Pros:

  • As small as Flip, but I believe the picture quality is as good or better. You can go 720 or 1080, and in good lighting it looks like a $500 camera.
  • I was afraid the JVC Picsio wouldn’t play nicely with my Mac, and I’d need software to convert. Surprisingly the files were .mov files and ready to roll into iMovie.
  • It takes photos and they’re pretty decent. I’ve learned not to get lured by megapixel promises… consider these pretty nice for a discount video camera ($150 would get you far more in a digital still camera).
  • You can find the price online even lower (see Amazon).
  • It’s very small and goes in the pocket easily. We took some cool swamp footage I can’t remember if I posted! Wait- I didn’t, did I?
  • I like to toggle between photo and video camera easily. It confuses the victim, however.

Cons:

  • It got slammed on Amazon’s reviews, so I wouldn’t have purchased it had I known that. But my experience wasn’t as severe as theirs.
  • No USB plug: you’d be surprised how that seemingly trivial miss can be so frustrating.
  • The playback sound (camera’s speaker) it almost inaudible. Like the Flip, no external mics welcome. Indoors without ambience, it did well. Cars not so much.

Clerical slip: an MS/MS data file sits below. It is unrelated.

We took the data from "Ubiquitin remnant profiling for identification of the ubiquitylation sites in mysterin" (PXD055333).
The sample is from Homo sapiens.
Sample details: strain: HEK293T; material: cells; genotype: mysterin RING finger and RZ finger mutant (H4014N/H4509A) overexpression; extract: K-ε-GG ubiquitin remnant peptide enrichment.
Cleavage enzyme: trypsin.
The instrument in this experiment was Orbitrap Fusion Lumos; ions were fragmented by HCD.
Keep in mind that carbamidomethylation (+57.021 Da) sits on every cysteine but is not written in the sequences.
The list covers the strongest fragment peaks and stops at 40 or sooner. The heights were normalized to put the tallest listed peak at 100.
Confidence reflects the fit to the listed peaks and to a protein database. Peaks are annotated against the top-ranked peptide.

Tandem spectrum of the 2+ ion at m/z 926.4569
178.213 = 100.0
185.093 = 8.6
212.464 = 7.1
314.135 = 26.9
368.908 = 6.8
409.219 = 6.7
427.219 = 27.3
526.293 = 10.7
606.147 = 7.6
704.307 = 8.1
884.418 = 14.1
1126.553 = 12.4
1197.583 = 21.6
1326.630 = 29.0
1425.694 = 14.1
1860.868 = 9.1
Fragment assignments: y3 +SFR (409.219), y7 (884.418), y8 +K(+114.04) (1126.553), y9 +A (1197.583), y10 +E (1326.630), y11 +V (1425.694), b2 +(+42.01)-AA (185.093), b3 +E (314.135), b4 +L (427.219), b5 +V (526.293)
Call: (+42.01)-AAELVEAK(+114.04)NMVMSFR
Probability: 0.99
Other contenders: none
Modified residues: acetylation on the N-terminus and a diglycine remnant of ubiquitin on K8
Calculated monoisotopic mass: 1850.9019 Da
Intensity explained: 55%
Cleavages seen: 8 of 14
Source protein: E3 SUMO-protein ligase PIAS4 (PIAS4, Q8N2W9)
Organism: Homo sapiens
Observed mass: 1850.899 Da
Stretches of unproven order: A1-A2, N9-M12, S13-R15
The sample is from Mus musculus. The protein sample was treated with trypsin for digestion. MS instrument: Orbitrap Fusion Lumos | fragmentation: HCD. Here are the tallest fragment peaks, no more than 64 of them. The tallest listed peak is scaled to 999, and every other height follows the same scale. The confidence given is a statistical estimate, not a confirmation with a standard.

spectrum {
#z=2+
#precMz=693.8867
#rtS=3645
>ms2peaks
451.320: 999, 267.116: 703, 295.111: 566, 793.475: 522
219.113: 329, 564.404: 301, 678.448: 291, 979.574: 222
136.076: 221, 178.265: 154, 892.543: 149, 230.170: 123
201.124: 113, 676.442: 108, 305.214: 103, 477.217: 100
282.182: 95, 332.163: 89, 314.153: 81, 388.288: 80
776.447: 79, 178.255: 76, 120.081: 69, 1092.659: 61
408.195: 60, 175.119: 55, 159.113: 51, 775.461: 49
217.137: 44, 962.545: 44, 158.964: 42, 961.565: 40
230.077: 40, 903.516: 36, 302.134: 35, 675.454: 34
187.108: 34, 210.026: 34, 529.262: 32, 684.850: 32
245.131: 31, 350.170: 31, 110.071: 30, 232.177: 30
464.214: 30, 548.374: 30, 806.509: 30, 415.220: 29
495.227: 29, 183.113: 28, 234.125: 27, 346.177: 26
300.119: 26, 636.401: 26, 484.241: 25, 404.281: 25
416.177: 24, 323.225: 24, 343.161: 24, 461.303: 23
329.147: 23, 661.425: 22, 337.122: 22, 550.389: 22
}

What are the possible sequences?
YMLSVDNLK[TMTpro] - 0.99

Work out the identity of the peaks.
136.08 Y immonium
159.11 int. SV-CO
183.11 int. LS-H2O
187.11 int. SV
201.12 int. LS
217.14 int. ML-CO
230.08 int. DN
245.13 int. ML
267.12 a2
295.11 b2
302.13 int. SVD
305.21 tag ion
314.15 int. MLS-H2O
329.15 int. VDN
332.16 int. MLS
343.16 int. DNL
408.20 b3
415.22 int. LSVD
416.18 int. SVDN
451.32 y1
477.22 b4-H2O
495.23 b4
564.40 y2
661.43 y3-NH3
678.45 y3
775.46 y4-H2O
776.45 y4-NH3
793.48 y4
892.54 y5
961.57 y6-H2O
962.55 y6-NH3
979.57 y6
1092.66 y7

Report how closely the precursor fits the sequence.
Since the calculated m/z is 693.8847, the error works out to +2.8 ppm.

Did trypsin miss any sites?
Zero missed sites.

• The power button is hard to use (quite annoying to dig fingernail multiple times to turn off/on), and the navigation is more complex. It began recording in my pocket a few times.
  • Apparently when the battery dies, it’s a paperweight.
  • Some people claim the images are not as steady, but again I was happy with what I got for $150 on an impulse buy.

Would I buy it again? I suppose if I didn’t already own a bunch of Flips (the Hello Kitty one is still my fav), I might have instead sprung for the Flip Mino to give it a try. As I recall, Greg Benson (mediocrefilms) shot this Yearbook parody video with it (amazing). For another $50 or $100 I’d like to see how it compares directly to the JVC Picsio and other portable cameras.

Here’s some footage I shot with it. What do you think?

Bottom Line:

  • I am surprised at Flip’s ability to dominate the market and hold on high prices ala Mac. It’s a great innovation, but I keep expecting for a Canon, JVC, Sony or other manufacturer to come out with a $100 Flip killer. Not yet.